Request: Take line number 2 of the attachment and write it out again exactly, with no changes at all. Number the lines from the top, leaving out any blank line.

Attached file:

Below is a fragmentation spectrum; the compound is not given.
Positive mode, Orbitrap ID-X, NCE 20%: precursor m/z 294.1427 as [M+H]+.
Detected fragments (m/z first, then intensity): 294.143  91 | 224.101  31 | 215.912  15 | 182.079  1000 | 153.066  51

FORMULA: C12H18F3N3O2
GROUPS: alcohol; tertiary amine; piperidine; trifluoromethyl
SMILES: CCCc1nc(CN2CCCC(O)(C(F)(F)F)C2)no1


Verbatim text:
Positive mode, Orbitrap ID-X, NCE 20%: precursor m/z 294.1427 as [M+H]+.